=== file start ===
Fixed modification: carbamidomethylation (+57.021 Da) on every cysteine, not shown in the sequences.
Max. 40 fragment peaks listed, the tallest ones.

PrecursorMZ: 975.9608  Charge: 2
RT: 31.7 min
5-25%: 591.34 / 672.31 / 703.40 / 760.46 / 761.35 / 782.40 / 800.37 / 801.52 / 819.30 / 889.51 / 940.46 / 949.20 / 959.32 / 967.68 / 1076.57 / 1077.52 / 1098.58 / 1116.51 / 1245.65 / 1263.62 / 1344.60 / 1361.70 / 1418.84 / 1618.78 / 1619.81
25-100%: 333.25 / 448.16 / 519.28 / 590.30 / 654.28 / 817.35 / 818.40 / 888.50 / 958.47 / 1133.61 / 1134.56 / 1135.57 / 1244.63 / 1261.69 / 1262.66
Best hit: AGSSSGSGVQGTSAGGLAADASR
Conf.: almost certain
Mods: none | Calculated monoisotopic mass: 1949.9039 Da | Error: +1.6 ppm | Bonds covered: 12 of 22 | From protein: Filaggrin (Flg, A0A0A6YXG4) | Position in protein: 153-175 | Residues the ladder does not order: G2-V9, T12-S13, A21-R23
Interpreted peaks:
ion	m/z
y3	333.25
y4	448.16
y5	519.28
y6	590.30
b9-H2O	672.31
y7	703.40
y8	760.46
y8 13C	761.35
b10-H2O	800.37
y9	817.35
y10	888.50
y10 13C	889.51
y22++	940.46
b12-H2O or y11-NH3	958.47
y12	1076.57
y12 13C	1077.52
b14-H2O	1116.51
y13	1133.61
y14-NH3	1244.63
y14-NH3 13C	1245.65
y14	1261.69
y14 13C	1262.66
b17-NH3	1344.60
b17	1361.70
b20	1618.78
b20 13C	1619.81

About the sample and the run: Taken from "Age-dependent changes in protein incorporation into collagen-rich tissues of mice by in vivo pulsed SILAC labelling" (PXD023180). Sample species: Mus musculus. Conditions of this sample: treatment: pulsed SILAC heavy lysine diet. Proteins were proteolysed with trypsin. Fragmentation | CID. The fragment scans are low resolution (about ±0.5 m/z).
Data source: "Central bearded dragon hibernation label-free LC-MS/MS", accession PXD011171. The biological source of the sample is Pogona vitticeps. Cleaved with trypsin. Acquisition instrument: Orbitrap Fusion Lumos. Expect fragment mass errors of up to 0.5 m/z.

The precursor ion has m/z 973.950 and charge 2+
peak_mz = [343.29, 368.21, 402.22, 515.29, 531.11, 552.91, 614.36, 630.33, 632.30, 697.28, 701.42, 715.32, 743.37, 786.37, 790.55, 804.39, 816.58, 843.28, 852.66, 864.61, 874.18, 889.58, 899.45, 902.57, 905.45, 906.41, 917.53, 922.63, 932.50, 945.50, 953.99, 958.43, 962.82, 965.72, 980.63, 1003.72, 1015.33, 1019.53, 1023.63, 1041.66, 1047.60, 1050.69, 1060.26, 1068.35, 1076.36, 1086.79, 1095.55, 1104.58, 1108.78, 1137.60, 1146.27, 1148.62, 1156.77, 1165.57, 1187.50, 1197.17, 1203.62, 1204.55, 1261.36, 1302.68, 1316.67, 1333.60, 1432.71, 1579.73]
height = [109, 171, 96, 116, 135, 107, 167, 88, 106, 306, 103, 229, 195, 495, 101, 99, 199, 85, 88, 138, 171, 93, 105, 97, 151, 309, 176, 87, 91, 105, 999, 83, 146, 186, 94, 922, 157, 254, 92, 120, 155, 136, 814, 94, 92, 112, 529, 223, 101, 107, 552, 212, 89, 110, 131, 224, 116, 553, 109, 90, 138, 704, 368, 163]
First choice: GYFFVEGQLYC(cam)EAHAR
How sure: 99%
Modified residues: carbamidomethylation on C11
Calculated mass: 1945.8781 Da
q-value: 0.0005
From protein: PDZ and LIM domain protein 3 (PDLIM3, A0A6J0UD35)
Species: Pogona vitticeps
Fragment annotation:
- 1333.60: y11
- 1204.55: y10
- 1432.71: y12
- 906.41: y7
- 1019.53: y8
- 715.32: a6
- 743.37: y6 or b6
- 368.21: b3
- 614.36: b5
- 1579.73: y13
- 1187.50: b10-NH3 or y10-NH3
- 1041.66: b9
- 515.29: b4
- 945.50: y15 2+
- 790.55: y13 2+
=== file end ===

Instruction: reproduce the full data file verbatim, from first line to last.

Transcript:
Fixed modification: carbamidomethylation (+57.021 Da) on every cysteine, not shown in the sequences.
Max. 40 fragment peaks listed, the tallest ones.

PrecursorMZ: 975.9608  Charge: 2
RT: 31.7 min
5-25%: 591.34 / 672.31 / 703.40 / 760.46 / 761.35 / 782.40 / 800.37 / 801.52 / 819.30 / 889.51 / 940.46 / 949.20 / 959.32 / 967.68 / 1076.57 / 1077.52 / 1098.58 / 1116.51 / 1245.65 / 1263.62 / 1344.60 / 1361.70 / 1418.84 / 1618.78 / 1619.81
25-100%: 333.25 / 448.16 / 519.28 / 590.30 / 654.28 / 817.35 / 818.40 / 888.50 / 958.47 / 1133.61 / 1134.56 / 1135.57 / 1244.63 / 1261.69 / 1262.66
Best hit: AGSSSGSGVQGTSAGGLAADASR
Conf.: almost certain
Mods: none | Calculated monoisotopic mass: 1949.9039 Da | Error: +1.6 ppm | Bonds covered: 12 of 22 | From protein: Filaggrin (Flg, A0A0A6YXG4) | Position in protein: 153-175 | Residues the ladder does not order: G2-V9, T12-S13, A21-R23
Interpreted peaks:
ion	m/z
y3	333.25
y4	448.16
y5	519.28
y6	590.30
b9-H2O	672.31
y7	703.40
y8	760.46
y8 13C	761.35
b10-H2O	800.37
y9	817.35
y10	888.50
y10 13C	889.51
y22++	940.46
b12-H2O or y11-NH3	958.47
y12	1076.57
y12 13C	1077.52
b14-H2O	1116.51
y13	1133.61
y14-NH3	1244.63
y14-NH3 13C	1245.65
y14	1261.69
y14 13C	1262.66
b17-NH3	1344.60
b17	1361.70
b20	1618.78
b20 13C	1619.81

About the sample and the run: Taken from "Age-dependent changes in protein incorporation into collagen-rich tissues of mice by in vivo pulsed SILAC labelling" (PXD023180). Sample species: Mus musculus. Conditions of this sample: treatment: pulsed SILAC heavy lysine diet. Proteins were proteolysed with trypsin. Fragmentation | CID. The fragment scans are low resolution (about ±0.5 m/z).
Data source: "Central bearded dragon hibernation label-free LC-MS/MS", accession PXD011171. The biological source of the sample is Pogona vitticeps. Cleaved with trypsin. Acquisition instrument: Orbitrap Fusion Lumos. Expect fragment mass errors of up to 0.5 m/z.

The precursor ion has m/z 973.950 and charge 2+
peak_mz = [343.29, 368.21, 402.22, 515.29, 531.11, 552.91, 614.36, 630.33, 632.30, 697.28, 701.42, 715.32, 743.37, 786.37, 790.55, 804.39, 816.58, 843.28, 852.66, 864.61, 874.18, 889.58, 899.45, 902.57, 905.45, 906.41, 917.53, 922.63, 932.50, 945.50, 953.99, 958.43, 962.82, 965.72, 980.63, 1003.72, 1015.33, 1019.53, 1023.63, 1041.66, 1047.60, 1050.69, 1060.26, 1068.35, 1076.36, 1086.79, 1095.55, 1104.58, 1108.78, 1137.60, 1146.27, 1148.62, 1156.77, 1165.57, 1187.50, 1197.17, 1203.62, 1204.55, 1261.36, 1302.68, 1316.67, 1333.60, 1432.71, 1579.73]
height = [109, 171, 96, 116, 135, 107, 167, 88, 106, 306, 103, 229, 195, 495, 101, 99, 199, 85, 88, 138, 171, 93, 105, 97, 151, 309, 176, 87, 91, 105, 999, 83, 146, 186, 94, 922, 157, 254, 92, 120, 155, 136, 814, 94, 92, 112, 529, 223, 101, 107, 552, 212, 89, 110, 131, 224, 116, 553, 109, 90, 138, 704, 368, 163]
First choice: GYFFVEGQLYC(cam)EAHAR
How sure: 99%
Modified residues: carbamidomethylation on C11
Calculated mass: 1945.8781 Da
q-value: 0.0005
From protein: PDZ and LIM domain protein 3 (PDLIM3, A0A6J0UD35)
Species: Pogona vitticeps
Fragment annotation:
- 1333.60: y11
- 1204.55: y10
- 1432.71: y12
- 906.41: y7
- 1019.53: y8
- 715.32: a6
- 743.37: y6 or b6
- 368.21: b3
- 614.36: b5
- 1579.73: y13
- 1187.50: b10-NH3 or y10-NH3
- 1041.66: b9
- 515.29: b4
- 945.50: y15 2+
- 790.55: y13 2+